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Alcohol in Pregnancy May Hurt Thyroid Function

Sheep study suggests connection to birth defects

TUESDAY, Jan. 15, 2002 (HealthDayNews) -- Drinking during pregnancy may cause birth defects because neither the mother nor her baby get enough of the hormone necessary for fetal growth, a new sheep study suggests.

"It's possible that alcohol may suppress thyroid function of both the mother and the baby -- the mother, beginning right from the start of the pregnancy, and the baby, later on, as their thyroid gland develops," says study author Dr. Timothy A. Cudd, associate professor of physiology at Texas A&M University.

Cudd points out that the birth defects seen in children born to mothers with low thyroid function appeared to mimic those seen in children born to mothers who drink during pregnancy.

Putting the two ideas together, Cudd theorized that alcohol's effect on the thyroid was behind alcohol-related birth defects.

"We felt it was possible that alcohol was affecting the thyroid of both mother and baby, and that, in turn, was causing the birth defects normally attributed to alcohol," says Cudd.

For Dr. Lynn Simpson, the theory sheds new light on a complex topic.

"Right now, we don't know why or how alcohol consumption during pregnancy affects the fetus -- and what's more, we don't know why it only affects some babies and not others," says Simpson, associate professor of obstetrics and gynecology at Columbia University College of Physicians and Surgeons.

Clearly, she says, there must be another factor at work along with the alcohol -- and it's possible that low thyroid function could be the compounding factor.

Thyroid hormone is essential for growth and development of numerous hormone and organ systems in a developing baby. Early in the pregnancy, all the thyroid hormone comes from the mother, so if the supply is low, baby is shortchanged from the start, says Cudd.

More importantly, as a baby develops, higher levels of thyroid hormone are required, so the baby's own developing supply must help create concentrations sufficient for healthy growth and development.

"If the alcohol is affecting the mother's thyroid, it's also affecting the fetus's thyroid, so neither one is producing enough hormone necessary for proper growth and development," says Cudd.

Previous studies have shown children born to mothers with low thyroid function score less well on tests designed to measure intelligence, attention, language, reading ability, and school performance, when compared to children whose mothers' thyroids functioned normally during pregnancy.

To test his theory on alcohol-mediated thyroid function, Cudd's team relied on a group of pregnant sheep -- chosen because their cycle of fetal development mimics that of a human fetus.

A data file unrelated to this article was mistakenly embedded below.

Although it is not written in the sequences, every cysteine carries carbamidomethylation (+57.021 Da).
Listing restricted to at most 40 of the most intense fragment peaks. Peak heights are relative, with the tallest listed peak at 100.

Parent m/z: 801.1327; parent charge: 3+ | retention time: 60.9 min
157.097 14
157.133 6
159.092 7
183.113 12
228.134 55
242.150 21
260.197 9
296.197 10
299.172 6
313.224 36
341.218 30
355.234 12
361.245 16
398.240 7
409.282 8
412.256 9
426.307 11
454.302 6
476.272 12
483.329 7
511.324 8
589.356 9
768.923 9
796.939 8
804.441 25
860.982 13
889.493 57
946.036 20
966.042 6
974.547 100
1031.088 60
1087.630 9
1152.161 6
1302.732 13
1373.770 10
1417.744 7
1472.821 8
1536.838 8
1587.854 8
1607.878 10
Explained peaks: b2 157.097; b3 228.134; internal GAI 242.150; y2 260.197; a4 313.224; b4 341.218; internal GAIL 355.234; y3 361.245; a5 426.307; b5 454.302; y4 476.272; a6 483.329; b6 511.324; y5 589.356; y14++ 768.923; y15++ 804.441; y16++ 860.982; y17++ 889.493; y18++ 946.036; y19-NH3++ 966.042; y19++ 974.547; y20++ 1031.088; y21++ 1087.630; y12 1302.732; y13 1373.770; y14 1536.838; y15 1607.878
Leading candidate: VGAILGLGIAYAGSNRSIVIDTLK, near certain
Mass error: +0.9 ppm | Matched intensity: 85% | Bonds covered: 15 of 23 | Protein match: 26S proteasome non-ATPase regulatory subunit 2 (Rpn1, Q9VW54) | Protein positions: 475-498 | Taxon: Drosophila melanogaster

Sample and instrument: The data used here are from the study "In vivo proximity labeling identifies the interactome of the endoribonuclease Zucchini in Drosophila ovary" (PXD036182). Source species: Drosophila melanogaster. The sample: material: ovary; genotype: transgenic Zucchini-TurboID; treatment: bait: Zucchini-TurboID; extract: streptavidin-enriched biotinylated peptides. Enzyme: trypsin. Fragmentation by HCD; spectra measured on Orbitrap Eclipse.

Beginning on the 109th day of their pregnancy -- equal to the start of the third trimester in humans -- each of the sheep began receiving either saline solution or alcohol. Those assigned to get the alcohol received doses that equaled about two glasses of wine consumed by a 120-pound pregnant woman up to a dose that correlated to about nine glasses of wine.

To simulate binge drinking, the animals received the alcohol every day for three days, followed by four days of abstinence. The cycle continued through the remainder of the pregnancy. For sheep, total gestation time is usually about 145 days.

During the testing period, fetal and maternal blood samples of thyroid hormone and other factors were collected on days 118 or 132.

In those sheep that were given the alcohol, tests showed thyroid function was low -- meaning the fetus did not receive enough of the hormone necessary for proper growth and development. Subsequent biopsies on the sheep fetuses confirmed the finding.

The study was published in the January issue of the journal Alcoholism: Clinical & Experimental Research.

Simpson says the research is significant because "we just do not understand how alcohol exerts its negative effects on the developing fetus."

This research, she says, introduces a potential mechanism that may lead to some effective treatment.

Right now, says Simpson, "the important message at this point in time is that the minimum amount of alcohol that can cause fetal problems is unknown and until further data is available, alcohol should be avoided during pregnancy."

Cudd agrees. "If our study proves true, then it may be possible to monitor thyroid hormone throughout a pregnancy, and correct any imbalance as it occurs," he says. "And this might then mitigate the effects of alcohol on the fetus."

What To Do

For more information on fetal alcohol syndrome, visit Medicinenet.com.

For a quick fact sheet on why pregnancy and alcohol don't mix, visit the American Academy of Family Physicians.

To learn more about how thyroid disorders affect pregnancy, go to Colorado State University.

SOURCES: Interviews with Timothy A. Cudd, D.V.M., Ph.D., associate professor, physiology, Texas A&M University, College Station; Lynn Simpson, M.D., associate professor, obstetrics and gynecology, Columbia University College of Physicians and Surgeons, New York City; January 2002 Alcoholism: Clinical & Experimental Research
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